Opinion piece by Michael Cohen
Last week UFO enthusiasts worldwide waited with baited breath for France to announce the words ‘We are not alone’. The end of the week came and no such declaration was made. Many were disappointed, myself not in the least. Frankly I was rather devastated. There was a real chance that disclosure could have occurred last week, so what went wrong?
The reality is that GEIPAN, an official semi-government organization set up specifically to investigate the UFO phenomenon has enough evidence times ten to confirm that extraterrestrials are visiting our planet. A number of researchers within the group are keen to get the word out and they have backers in the wider CNES (Frances equivalent of NASA) structure within which they operate.
My own belief is that the US isn’t quite as worried as people think about the prospect of France disclosing. I also do not subscribe to the more highly conspiratorial ideas regarding a world-wide cover-up that one often hears from UFO buffs. I do believe there are very good reasons why today’s power elite might not like disclosure. An open ET presence would have a massive and irreversible effect on current power structures on our planet.
All that said, an announcement by France simply stating that they have concrete evidence that some UFOs are of ET origin is a far cry from Barack Obama standing next to an alien at a news conference on the White House lawn. It might also be great way to ease the world into any eventual reality: the future cannot be pushed off indefinitely.
The French political establishment is fairly apathetic to disclosure but by no means opposed to it. The current research Minister, Valerie Pecresse is regarded as a reformer and open-minded. The ingredients for disclosure are there. All it would take is those in GEIPAN (who have the evidence) and other supporters within various relevant departments presenting the idea to the minister and convincing her that disclosure would result in positive publicity.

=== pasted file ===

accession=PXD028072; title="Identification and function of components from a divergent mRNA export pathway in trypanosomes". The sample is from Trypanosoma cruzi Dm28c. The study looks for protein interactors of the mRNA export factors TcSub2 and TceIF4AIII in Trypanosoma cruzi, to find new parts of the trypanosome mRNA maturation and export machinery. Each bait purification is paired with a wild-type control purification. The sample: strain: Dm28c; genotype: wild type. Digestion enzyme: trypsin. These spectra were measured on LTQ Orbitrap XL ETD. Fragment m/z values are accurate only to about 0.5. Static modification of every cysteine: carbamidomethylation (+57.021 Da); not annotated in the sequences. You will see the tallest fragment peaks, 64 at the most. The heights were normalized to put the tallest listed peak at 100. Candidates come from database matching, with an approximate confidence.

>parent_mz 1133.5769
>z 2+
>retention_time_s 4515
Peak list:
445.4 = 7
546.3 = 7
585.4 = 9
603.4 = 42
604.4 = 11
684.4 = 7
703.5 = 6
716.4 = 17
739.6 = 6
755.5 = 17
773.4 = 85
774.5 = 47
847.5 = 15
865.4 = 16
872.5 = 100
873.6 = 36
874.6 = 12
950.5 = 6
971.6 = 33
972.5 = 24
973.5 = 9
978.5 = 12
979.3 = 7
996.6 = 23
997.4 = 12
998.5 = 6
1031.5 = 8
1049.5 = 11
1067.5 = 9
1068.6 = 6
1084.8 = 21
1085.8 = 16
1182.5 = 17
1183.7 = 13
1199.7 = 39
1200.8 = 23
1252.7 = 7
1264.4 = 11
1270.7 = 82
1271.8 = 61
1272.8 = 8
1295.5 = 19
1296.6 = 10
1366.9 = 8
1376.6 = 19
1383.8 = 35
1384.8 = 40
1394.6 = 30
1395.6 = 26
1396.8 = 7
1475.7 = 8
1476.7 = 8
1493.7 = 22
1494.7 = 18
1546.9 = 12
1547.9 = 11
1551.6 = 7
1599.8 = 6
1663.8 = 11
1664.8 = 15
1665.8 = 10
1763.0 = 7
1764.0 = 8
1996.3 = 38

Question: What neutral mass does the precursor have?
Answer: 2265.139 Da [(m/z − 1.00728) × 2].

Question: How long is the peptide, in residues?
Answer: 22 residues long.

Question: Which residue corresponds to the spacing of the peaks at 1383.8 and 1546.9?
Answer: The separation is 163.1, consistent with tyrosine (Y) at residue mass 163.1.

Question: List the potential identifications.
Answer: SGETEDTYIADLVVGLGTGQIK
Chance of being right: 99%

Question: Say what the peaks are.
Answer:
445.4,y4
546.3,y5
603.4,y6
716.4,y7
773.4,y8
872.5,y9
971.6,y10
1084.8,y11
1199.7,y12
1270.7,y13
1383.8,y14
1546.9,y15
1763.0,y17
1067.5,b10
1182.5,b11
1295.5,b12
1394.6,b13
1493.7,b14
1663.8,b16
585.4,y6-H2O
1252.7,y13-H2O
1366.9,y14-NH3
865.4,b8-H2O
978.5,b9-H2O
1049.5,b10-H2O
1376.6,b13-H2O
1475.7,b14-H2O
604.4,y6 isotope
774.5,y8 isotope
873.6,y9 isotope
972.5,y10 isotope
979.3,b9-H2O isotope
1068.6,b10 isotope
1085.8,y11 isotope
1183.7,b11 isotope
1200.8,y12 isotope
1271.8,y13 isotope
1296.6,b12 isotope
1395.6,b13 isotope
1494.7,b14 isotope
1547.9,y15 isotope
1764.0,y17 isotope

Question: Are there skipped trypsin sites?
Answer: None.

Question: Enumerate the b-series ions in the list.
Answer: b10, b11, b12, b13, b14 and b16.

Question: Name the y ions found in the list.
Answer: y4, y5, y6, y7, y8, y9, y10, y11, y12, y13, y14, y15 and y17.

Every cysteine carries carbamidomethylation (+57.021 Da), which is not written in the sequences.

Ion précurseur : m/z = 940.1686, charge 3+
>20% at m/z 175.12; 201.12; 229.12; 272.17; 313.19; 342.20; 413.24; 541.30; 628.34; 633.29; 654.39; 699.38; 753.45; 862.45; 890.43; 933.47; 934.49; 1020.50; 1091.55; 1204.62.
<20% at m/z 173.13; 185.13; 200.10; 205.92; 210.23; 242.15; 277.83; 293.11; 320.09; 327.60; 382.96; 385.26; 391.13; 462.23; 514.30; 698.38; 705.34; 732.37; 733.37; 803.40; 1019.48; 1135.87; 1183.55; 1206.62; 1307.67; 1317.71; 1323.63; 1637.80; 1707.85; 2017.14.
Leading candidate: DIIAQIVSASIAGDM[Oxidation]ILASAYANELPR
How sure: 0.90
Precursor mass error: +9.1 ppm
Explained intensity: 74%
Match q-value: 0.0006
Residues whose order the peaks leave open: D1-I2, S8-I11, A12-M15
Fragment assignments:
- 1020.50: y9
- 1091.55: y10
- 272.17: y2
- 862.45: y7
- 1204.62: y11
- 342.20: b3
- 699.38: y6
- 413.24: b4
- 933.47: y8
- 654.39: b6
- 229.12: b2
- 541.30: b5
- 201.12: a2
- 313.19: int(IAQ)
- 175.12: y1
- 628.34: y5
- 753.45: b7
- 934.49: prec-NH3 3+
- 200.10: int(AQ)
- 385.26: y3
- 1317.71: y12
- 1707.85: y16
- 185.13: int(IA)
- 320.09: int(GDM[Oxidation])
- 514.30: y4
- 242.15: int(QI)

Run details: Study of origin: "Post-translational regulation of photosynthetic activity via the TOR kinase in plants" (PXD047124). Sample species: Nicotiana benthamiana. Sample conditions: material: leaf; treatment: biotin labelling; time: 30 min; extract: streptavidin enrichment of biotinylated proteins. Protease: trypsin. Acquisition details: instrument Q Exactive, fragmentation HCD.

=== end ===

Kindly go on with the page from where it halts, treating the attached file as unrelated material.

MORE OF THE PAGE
All very doable.
A very different situation indeed from the US or for that matter my native Australia where a culture of secrecy is enshrined in any matters seen as relating to security. So why didn’t it happen?
I cannot count the emails I have received criticising myself for reporting an upcoming event that clearly was not in the finality a certainty.Many thought I should have only reported this news if I was utterly and certifiably sure that it would occur. It is this very behaviour that keeps us waiting for disclosure to happen.
The employees of GEIPAN are scientists and by very nature highly tentative and cautious. Every day is a better day than today to disclose. It’s always going to happen next week. ‘We just need a little more evidence and we need to finalise this or that detail’. Last week was such a week. It should have occurred, it was planned, but ‘perhaps now might not be the optimum time’.
I was accused of looking for publicity with my story. Scientists don’t really like publicity. Scientists also love knowing things others don’t know about. The day disclosure of an alien presence happens is the day it all stops being their baby. Within a week no one will be interested in an obscure French researcher’s opinion on aliens, it will be Britney Spears and Angelina Jolie who will be called upon for words of wisdom regarding ETs.
Nonetheless disclosure should happen. The cover-up is in our minds. A product of scientific caution prevailing over what might be the biggest news item of all. We need to do our bit to convince those that have the information that it is worth putting out today. There are no MIBs stopping them.
Most of all we need to make sure that those with the proof understand that even in our initial excitement, we won’t forget that it was they who made disclosure possible.
I apologise if I upset people over last week but I can’t honestly say that I regret what I did. Disclosure in France and a number of other countries is something that is only a heartbeat away. At least, as a result of what I did GEIPAN received a few more emails than usual, letting them know that some of us care for what they do.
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